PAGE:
Thursday, March 31, 2005

Just a Quick One

To say thanks to everyone who visited the site this month, my hit counter is over 1000 for March, which has only happened once before, well over a year ago I believe. So, thanks for stopping by, hope you liked what you saw. Right now though, I've got a bitch of a toothache and if you've ever had one, you know how distracting they are, so, I'm gonna take some advil, head to the gym and hopefully forget about it.

I'll be back after midnight with the results of this months contest, and if I get everything written up, may announce Aprils a little earlier than planned. So, stay tuned, and if you haven't entered, just email me your name and address before midnight, and maybe you'll score some free swag.


Wednesday, March 30, 2005

Bah, Stupid ISP!

Anything that can go wrong apparently will, my internet access has become extremely tempermental lately, deciding when I've been on for too ling and booting me off. I think there's a problem in the line as they've just built a new subdivision across the street from me, hopefully it'll be fixed soon.

Didn't get much reading done yesterday, just one trade, Stonehaven; ended up watching The Princess Bride again (that makes twice in two days!) along with most of the bonus features. Great stuff, especially when they talk about Andre, it's enough to break this former wrestling fans heart. He was a great man, and as it turns out, a hell of an actor.

I'll be writing a review (of Stonehaven) tonight or tomorrow, and I'll keep everyone posted as to when they go up at The Galaxy. I've got a few coming, Bluesman, Helios #3 and Ex Machina vol. 1. Look for those soon hopefully.

I'd like to wish Friend o' the House Dave good luck, he's going on a bit of a hiatus it seems. I've missed his blogging lately as he was quite astute and always a joy to read. If nothing else Dave, feel free to email me, I still want to hear what you think about 1) the books I sent you, and 2) the books I recommended to you. Keep in touch man, I'll miss that blog of yours while you're out.

Steven Grant, ever the gentleman, gave me a new Permanent Damage to read today. Yes, yes, I know anyone can read it, but I like to pretend he writes them solely for my enjoyment. (Kidding of course, before he sends some sort od restraining order my way). This week he touches on a number of subject, including rape as a motivational tool for superheroines in comics, the real reason Star Wars works as a story (Hope Dorian is reading this!), ways to get comics into the hands of more youngsters, andof course, polotics. Here's a preview:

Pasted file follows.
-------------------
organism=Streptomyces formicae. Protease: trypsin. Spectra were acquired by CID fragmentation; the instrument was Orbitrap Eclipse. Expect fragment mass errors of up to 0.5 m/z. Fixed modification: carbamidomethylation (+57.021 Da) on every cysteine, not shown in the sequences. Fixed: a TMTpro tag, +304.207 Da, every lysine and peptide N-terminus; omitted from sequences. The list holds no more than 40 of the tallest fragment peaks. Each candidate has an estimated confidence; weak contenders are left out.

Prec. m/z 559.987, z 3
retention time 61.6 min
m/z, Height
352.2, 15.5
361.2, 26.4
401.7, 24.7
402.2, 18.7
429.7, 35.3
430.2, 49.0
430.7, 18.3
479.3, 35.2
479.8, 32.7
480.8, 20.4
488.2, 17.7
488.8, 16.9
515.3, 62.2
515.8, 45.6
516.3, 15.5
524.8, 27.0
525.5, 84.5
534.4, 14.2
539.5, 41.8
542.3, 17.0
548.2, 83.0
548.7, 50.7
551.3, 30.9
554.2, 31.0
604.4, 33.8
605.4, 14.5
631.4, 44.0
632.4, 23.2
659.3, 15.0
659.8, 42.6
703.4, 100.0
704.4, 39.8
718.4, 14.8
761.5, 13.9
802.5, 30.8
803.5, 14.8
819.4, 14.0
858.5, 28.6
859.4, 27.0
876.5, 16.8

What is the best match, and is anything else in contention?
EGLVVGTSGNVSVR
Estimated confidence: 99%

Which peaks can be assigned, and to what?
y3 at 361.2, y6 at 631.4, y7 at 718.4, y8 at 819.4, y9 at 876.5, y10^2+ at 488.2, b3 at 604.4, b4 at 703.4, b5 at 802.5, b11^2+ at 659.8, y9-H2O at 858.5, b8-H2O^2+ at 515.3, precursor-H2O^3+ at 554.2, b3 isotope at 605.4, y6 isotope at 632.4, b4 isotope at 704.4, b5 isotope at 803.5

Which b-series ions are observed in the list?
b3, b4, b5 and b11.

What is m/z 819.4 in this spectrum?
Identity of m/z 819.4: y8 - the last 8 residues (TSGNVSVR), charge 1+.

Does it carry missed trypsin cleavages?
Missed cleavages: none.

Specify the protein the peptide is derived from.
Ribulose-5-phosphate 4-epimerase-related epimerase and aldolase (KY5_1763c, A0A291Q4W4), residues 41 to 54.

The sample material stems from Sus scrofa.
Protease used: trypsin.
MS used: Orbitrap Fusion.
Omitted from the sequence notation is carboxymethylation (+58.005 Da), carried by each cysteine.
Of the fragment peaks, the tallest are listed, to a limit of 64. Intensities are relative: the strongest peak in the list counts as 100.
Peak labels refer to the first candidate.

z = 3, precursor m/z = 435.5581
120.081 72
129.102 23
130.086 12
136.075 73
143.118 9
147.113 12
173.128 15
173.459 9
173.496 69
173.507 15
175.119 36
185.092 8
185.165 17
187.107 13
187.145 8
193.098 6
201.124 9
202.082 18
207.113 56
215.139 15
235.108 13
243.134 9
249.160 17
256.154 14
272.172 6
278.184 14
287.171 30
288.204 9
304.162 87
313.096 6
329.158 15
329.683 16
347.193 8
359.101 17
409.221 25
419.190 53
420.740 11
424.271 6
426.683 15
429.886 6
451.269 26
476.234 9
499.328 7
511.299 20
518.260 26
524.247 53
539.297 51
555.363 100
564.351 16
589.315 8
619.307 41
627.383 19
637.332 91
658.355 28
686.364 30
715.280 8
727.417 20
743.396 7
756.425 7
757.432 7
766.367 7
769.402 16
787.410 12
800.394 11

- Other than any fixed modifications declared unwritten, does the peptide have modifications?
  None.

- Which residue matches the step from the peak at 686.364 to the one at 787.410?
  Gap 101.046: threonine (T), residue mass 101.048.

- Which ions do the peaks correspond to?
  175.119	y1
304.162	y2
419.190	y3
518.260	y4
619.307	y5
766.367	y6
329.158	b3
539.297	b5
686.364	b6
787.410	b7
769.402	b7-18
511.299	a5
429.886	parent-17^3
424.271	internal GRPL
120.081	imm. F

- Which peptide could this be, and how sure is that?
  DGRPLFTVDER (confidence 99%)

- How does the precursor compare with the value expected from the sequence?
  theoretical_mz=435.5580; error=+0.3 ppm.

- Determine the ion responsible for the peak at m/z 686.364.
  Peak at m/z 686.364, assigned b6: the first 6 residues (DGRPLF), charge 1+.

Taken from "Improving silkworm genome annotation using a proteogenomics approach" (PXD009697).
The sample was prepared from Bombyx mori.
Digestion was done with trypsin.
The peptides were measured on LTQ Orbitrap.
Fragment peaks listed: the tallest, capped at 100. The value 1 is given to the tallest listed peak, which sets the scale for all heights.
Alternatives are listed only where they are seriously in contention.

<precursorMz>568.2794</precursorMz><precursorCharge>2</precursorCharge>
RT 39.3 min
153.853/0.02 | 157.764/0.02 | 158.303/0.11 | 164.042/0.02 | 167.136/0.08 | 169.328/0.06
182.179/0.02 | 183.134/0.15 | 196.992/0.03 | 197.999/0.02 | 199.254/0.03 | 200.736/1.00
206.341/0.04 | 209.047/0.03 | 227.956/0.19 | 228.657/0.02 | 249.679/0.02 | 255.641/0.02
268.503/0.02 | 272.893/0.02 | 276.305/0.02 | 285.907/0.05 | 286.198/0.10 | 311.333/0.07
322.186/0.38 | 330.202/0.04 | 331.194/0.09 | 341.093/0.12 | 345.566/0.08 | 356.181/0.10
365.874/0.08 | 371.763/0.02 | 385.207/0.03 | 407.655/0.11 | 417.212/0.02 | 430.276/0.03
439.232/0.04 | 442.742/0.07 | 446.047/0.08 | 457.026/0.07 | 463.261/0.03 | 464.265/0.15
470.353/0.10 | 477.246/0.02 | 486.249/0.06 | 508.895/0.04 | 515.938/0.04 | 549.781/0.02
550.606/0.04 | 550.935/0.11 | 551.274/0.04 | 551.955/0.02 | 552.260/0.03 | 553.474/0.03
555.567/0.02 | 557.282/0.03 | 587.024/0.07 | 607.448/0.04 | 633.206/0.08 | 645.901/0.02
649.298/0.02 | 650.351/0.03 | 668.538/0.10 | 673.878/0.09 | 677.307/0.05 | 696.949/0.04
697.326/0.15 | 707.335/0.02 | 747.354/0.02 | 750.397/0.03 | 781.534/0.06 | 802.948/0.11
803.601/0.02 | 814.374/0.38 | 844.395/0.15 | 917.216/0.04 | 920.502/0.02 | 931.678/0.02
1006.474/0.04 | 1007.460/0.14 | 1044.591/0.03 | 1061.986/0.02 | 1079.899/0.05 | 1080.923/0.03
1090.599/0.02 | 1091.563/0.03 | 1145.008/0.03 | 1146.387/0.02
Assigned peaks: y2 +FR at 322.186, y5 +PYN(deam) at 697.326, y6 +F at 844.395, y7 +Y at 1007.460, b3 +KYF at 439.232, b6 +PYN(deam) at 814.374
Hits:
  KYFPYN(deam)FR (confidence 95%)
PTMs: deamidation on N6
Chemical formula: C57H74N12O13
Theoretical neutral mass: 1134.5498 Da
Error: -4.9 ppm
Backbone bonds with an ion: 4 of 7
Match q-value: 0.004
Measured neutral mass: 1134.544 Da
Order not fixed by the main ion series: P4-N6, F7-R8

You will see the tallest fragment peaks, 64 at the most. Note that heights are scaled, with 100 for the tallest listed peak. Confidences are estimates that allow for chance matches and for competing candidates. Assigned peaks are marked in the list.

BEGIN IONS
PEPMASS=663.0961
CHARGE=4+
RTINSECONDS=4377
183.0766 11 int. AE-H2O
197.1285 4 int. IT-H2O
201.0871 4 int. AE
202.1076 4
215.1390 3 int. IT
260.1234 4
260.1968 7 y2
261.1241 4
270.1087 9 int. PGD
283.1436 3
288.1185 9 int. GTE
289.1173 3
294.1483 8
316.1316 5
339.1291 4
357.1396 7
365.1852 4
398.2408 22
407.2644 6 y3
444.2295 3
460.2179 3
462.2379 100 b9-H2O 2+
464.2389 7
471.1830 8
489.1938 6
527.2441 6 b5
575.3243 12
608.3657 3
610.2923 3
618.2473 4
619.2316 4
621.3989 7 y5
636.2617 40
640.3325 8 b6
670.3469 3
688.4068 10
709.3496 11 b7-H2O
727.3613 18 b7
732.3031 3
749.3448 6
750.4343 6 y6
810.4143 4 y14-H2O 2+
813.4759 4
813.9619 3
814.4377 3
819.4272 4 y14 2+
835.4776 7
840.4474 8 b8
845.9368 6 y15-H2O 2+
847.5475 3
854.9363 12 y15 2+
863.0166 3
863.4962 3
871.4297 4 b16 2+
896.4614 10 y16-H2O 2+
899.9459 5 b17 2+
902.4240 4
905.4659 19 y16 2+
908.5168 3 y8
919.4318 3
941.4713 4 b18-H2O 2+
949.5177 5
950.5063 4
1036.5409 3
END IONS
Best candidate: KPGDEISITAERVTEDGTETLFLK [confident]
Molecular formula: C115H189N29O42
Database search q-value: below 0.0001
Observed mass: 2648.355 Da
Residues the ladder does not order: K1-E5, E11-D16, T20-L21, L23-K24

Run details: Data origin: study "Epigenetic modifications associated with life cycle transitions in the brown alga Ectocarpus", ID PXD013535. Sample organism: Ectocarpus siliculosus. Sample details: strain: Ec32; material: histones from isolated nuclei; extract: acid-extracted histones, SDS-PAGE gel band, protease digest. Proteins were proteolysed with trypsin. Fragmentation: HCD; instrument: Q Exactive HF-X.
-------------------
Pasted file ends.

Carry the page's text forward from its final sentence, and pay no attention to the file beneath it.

"For one thing, while Luke appears to be just a normal boy at the beginning of STAR WARS, he never really is. Luke is royalty from birth, The One who can both wield The Force effectively and redeem his father Anakin. He's the traditional Destiny's Hero who must grow up incognito for his own protection and only discovers his true nature and identity when his birthright asserts itself. That's the real hook of Luke Skywalker: not that he's a normal kid but that he isn't, which suggests the viewer himself may not really be just another schnook after all either."

"I keep hearing people suggest that supporting Democrats is the only way out of our current mess, and if that's the case we may as well throw in the towel right now."

"The problem isn't to bring the price of comics down enough that the content will seem a decent value by comparison, but to improve the content enough that the price point will still represent value for money and be widely perceived that way. This will probably necessitate abandoning our old dogma and basically recreating the comic book from the ground up. "

So, if you haven't been reading his column like I tell you, what the hell is wrong with you? It's insightful and important commentary from someone who has worked in the business for years. The man knows what he's talking about, check it out. Now.

Pup Named Scooby-Doo DVD's on the way. YES!

Someone give this man a cookie. I'd offer a prize for anyone who can name all of them...but I don't have anything that's worth enough to justify it. I'll love him forever for including Slash. At least, I hope that's Slash.

Okay, time for more reading. Just got back from the LCS, bought a few floppies (mostly from the 50 cent bin...I just can't help myself it seems, this time it was Chaykin's recent Challengers mini) as well as DC's Batman Chronicles, which I plan to review for CBG if the mood strikes me.

EDIT: Blogger seems to not be letting me post mew messages, hopefully this won't last long.

EDIT 2: It gives me this message: "001 EOF while reading from control connection"
Anyone who can help me figure out what that means, feel free to email me and/or leave a comment.


Tuesday, March 29, 2005

Houston, We Have the List

Here's what hot shelves today:

After the Sunset (Widescreen Edition) (New Line Platinum Series)

Try as he might, Brosnan cannot make a really successful film, this one appears to be a take off on his re-make of The Thomas Crown Affair, which really wasn't that good either, but the plot has a bit of To Catch A Thief as well. It may be worth a rent down the road just to see if it succeeds where his past attempts have failed. (I should say not by any real fault of his own, he's a good actor, he's just got bad luck with scripts I suppose.)